Rule 3. Study Shakespeare instead.
Even if you’re 100 percent sure that you want to be a chef, I would still urge you to go to college over culinary school. Culinary technique makes cooks. If you want to be a chef, you need a far broader set of skills. 

Go to college and major in engineering, chemistry, microbiology, history, philosophy, or literature. Any of these will come in handy, whether or not you become a chef. Learn about Asian, European, African, and Latin American history and pay attention to how culture evolves around the world. Study the Medicis, the Ottomans, Genghis Khan, the Aztecs, Jared Diamond, Darwinism. I was a religion major, and studying the Bhagavad Gita changed my life. So did studying logic and Gödel’s incompleteness theorems. Join the debate club. Practice piano. Write for the college newspaper. Take an interest in your fellow classmates and their stories. 

Pick a state school with low tuition in a vibrant food city like Austin, Houston, Los Angeles, San Francisco, or New York, and get a job at a restaurant or a bar. Give them twenty hours of your time a week, and don’t just work in the kitchen. Work as a busser or server, too. You will get a sense of the atmosphere and the rhythms of a hospitality operation. Most important, in getting a college degree while working at a restaurant, you’ll test your ability to follow through on your commitments. Plus, a bachelor’s is a way better safety net than a culinary degree. 

Rule 4. See as much as the world as humanly possible.
Go on vacation with your parents. Stuff your belongings into a duffel bag and hit the road yourself. If you’re a college student, study abroad. If you’re already a cook, here’s the good news: you can cook anywhere. Do not let the language barrier be an excuse. You don’t need an interpreter to understand what the chef means when they gesture over to the pile of plates sitting by the sink. You might have to stay in domiciles with questionable plumbing. That’s what being young is for. I stayed in a homeless shelter while I was working in Japan. it was all I could afford. 

You need to be surrounded by people and understand why cuisine happens the way it does. Eat everything you can. Take it all in—not just the food, but all the beauty, heartache, wealth, poverty, struggle, racism, history, and art you can find. It’s going to help you empathize with people, which is the most powerful tool at a chef’s disposal.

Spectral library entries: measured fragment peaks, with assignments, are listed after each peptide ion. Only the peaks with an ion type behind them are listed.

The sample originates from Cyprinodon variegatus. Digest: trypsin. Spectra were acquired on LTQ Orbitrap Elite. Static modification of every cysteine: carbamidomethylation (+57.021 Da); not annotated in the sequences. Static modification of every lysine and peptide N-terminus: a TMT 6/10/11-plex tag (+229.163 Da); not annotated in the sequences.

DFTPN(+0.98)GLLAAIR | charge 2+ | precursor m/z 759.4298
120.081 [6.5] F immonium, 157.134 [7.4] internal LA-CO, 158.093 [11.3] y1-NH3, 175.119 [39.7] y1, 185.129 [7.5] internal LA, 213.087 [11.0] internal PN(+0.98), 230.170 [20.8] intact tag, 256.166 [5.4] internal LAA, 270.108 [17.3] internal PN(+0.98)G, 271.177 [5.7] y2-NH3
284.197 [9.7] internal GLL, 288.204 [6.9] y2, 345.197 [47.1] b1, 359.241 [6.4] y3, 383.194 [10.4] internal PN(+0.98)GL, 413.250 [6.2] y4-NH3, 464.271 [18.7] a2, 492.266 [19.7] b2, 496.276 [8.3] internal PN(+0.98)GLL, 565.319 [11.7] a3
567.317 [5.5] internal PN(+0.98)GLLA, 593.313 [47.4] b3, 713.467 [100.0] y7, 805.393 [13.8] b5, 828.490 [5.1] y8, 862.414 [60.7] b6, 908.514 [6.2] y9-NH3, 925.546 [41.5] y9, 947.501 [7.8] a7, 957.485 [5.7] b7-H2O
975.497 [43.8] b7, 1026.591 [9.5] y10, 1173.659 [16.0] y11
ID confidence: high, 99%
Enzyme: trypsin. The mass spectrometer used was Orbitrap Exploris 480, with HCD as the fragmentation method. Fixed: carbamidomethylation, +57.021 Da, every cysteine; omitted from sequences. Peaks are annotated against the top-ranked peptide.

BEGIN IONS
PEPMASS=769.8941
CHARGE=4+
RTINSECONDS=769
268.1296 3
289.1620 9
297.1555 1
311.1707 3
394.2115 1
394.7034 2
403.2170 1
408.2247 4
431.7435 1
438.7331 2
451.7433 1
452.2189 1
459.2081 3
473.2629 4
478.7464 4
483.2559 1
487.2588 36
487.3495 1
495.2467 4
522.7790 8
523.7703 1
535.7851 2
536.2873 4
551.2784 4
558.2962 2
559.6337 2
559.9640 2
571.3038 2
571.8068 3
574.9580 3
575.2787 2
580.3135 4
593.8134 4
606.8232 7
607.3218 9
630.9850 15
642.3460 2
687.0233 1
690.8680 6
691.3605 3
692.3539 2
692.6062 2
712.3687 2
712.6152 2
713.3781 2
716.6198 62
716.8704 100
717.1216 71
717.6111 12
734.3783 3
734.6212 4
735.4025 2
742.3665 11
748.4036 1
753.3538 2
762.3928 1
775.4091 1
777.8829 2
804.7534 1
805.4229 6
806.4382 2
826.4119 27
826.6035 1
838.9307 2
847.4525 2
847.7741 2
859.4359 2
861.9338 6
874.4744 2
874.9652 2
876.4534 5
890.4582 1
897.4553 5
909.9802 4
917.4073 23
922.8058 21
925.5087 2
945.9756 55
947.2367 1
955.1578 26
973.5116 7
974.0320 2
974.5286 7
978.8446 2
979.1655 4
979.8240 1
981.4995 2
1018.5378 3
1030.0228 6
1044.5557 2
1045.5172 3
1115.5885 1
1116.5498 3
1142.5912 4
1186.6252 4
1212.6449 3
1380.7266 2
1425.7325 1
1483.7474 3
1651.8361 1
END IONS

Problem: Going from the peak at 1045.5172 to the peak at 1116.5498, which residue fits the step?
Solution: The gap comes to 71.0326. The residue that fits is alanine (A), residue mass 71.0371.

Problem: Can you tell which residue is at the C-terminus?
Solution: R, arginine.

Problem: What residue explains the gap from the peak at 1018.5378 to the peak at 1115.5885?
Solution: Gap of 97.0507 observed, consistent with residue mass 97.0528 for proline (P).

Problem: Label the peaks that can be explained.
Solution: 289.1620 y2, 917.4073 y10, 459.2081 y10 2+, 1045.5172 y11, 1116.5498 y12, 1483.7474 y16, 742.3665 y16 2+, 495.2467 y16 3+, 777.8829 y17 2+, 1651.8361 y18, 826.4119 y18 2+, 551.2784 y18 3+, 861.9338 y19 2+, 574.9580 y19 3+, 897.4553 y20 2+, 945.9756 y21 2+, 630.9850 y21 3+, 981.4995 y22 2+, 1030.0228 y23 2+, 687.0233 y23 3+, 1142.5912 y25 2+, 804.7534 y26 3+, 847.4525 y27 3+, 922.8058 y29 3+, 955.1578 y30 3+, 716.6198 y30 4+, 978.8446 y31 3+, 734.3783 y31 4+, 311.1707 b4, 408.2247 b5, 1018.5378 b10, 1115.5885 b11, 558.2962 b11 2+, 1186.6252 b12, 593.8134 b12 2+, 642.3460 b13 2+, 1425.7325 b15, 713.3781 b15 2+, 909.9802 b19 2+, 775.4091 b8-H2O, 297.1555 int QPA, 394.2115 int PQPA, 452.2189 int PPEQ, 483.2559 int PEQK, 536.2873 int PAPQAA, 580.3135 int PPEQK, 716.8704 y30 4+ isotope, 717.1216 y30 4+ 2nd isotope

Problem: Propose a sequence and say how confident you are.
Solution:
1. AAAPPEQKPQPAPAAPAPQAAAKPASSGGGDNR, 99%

Rule 5. Fight for the job you want.
When it comes to picking a place to work, aim for a restaurant with a kitchen that will push you beyond your skills and comfort zone. If you’re lucky enough to land a job interview, show up early. Shower and look presentable. Bring all your equipment in case they want you to stage right away. 

If the restaurant tells you they’re not hiring, but you’re sure this is the place for you, don’t give up. For a young Magnus Nilsson, the palace was Pascal Barbot’s tiny kitchen at l’Astrance, in Paris: three Michelin stars at the time (now ridiculously downgraded to two), a highly influential style, and no shortage of capable cooks. Magnus showed up one morning to ask for a job. Like hundreds before him, he was denied. How did Magnus make it? He showed up every single morning for months until they finally granted him a chance. Sometimes getting your foot in the door means wedging it in. 

To read the full list of rules, grab Dave’s new memoir Eat a Peach written with Gabe Ulla.

Excerpted from Eat a Peach: A Memoir, by David Chang with Gabe Ulla published on September 8, 2020 by Clarkson Potter/Publishers, an imprint of Random House, a division of Penguin Random House LLC. Copyright © 2020 by David Chang.